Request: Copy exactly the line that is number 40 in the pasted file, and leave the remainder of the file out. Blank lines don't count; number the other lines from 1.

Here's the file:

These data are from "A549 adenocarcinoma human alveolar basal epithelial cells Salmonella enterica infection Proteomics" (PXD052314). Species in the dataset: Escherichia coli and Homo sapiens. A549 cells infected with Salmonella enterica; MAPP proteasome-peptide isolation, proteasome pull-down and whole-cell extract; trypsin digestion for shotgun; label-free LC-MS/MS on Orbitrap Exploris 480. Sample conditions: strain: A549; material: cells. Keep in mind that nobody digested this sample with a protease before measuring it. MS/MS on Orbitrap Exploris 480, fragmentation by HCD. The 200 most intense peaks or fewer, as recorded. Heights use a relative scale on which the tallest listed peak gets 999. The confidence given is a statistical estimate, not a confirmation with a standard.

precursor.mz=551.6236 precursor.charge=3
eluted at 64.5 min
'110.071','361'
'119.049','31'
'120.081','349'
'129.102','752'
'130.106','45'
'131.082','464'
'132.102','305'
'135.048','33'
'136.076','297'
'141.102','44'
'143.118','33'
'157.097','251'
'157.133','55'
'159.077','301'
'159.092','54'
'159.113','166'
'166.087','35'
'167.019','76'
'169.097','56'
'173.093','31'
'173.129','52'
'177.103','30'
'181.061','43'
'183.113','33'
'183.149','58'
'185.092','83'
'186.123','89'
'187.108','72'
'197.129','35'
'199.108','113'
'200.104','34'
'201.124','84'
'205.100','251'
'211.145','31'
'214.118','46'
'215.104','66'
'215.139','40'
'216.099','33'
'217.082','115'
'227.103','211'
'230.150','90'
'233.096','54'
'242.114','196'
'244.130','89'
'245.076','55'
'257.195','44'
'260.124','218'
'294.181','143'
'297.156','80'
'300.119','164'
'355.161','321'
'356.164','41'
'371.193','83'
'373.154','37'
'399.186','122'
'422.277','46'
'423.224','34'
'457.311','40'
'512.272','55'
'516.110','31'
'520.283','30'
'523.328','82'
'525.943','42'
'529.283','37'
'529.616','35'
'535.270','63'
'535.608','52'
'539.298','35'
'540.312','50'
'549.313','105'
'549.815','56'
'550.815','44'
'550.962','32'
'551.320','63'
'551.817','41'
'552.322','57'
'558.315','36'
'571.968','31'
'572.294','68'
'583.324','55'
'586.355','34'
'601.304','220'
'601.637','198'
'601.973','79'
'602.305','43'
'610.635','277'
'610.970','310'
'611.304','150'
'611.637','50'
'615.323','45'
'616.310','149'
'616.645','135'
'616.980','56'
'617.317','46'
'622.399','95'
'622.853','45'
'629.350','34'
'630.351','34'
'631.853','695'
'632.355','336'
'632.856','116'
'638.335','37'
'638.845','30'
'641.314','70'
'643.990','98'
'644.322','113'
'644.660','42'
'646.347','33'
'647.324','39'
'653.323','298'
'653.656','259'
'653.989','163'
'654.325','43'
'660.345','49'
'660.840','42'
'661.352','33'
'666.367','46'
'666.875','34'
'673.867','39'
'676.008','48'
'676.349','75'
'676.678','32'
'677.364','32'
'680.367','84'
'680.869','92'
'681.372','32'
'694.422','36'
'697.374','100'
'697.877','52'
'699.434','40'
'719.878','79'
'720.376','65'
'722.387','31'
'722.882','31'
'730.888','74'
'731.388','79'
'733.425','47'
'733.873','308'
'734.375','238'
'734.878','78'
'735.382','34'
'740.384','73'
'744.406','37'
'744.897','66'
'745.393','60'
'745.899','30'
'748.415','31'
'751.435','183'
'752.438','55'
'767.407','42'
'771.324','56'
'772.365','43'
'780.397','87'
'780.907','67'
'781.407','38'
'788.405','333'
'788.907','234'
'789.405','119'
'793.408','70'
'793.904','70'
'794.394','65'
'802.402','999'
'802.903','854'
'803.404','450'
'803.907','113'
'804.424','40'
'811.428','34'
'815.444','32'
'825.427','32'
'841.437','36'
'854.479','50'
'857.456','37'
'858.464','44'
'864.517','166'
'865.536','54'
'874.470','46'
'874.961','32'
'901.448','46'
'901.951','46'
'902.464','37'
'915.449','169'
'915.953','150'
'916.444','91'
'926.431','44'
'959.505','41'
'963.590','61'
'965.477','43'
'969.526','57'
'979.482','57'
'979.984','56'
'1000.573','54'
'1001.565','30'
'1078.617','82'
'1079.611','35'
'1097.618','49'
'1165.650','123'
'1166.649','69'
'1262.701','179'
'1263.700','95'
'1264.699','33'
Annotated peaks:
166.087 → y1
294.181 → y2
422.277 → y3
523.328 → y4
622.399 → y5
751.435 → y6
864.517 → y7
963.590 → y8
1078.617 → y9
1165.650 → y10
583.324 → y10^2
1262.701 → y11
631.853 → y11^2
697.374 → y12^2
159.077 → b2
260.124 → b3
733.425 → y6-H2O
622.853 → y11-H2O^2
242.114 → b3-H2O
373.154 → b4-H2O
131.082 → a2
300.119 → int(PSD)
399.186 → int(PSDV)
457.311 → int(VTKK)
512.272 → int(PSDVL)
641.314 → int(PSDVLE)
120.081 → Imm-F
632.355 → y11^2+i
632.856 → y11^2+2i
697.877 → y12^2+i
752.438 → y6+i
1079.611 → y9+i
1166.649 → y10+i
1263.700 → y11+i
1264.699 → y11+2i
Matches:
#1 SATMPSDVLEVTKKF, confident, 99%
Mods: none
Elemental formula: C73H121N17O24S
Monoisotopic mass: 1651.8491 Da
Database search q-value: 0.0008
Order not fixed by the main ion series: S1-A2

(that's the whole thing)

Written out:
'215.139','40'